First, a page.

Invisible Children Addresses 'Slacktivist' Charges With Another Video

Ben KeeseyLast week the 30-minute Kony 2012 video from Invisible Children hit the Internet hard. It struck the hearts and Facebook statuses of many, as people watched outraged at the horrifying acts of Joseph Kony, a notorious war criminal who has led the Lord's Resistance Army in violent crimes against the people of Uganda. 

People shared it, made donations, and spread awareness. It seemed like a cause anyone with a heart and conscience could get behind ... until all the criticism came.

From problems with the way the organization has spent its funds to charges that they're "slacktivists" with no solid solutions to the problems, the backlash began. To answer it, the organization did what it seems to do well ... it released another video that takes on all of the criticism and answers the accusations one by one.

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Addressing viewers in an eight-minute film titled "Thank You KONY 2012 Supporters" that was released tonight, CEO of Invisible Children Ben Keesey says:

I understand why a lot of people are wondering, "Is this just some slick, kind of fly-by-night, slacktivist thing?" when actually it’s not at all. It’s connected to a really deep, thoughtful, very intentional, and strategic campaign.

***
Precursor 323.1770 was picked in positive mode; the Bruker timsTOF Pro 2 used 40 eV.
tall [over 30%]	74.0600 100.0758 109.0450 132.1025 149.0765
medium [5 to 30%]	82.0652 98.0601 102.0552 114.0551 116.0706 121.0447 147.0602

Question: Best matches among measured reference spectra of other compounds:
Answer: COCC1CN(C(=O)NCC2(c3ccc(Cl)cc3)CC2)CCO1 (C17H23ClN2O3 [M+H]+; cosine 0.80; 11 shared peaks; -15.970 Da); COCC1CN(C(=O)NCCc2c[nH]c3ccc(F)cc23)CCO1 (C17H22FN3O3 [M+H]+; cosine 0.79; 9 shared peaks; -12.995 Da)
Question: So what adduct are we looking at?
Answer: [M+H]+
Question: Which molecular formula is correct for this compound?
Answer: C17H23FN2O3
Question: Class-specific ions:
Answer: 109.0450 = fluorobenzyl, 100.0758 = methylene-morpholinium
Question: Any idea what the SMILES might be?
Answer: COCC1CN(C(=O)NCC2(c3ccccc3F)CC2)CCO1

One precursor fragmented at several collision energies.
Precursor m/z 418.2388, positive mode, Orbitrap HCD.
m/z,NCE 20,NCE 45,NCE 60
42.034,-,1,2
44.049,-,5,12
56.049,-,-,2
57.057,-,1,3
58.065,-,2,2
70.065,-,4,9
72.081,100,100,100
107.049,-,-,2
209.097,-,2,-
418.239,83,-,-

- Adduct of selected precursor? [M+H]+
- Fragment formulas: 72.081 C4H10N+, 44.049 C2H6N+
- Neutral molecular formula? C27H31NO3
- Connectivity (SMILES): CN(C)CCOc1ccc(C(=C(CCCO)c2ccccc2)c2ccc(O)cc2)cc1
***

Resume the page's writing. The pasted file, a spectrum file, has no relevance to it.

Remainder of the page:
As for financial transparency, he shows the organization's budgets for recent years and directs people to their website where they're available as well. I'm not sure if that will satisfy the Better Business Bureau, but if they're as transparent as Keesey says, that should help. 

Any claims that we don’t have financial transparency, or that we’re not audited every year by an independent firm, or that we don’t have financial integrity, just aren’t true.

I admit the skeptics made me question the merits of the original film after my first emotional reaction, but Keesey makes me want to believe in their efforts. It's a complex problem and I'm sure there will still be many criticizing them, but based on what I've seen, I respect Invisible Children for trying to attack it. 

Is the organization run perfectly with no waste or room for tightening its finances? Probably not, but if it raises awareness about this evil man and helps save even one girl from being forced into sex slavery or little boy from being made to fight as violent child solider, then I think it's worth the risk until someone provides a better means to do so. It's certainly seems better than doing nothing.

As Jacob Acaye, one of the victims of Kony featured as boy in the film, who is now 21, told CNN:

Whenever a brother is in a problem, whenever anybody is in a problem, it should get the attention of everyone in the world. It has been going on for the last 26 years. It shows that we are failing to solve it. And if there are any means that someone can help and it goes to end, then why not Americans get involved.

Are you skeptical of the KONY 2012 campaign? Does this new video address your concerns?


Image via YouTube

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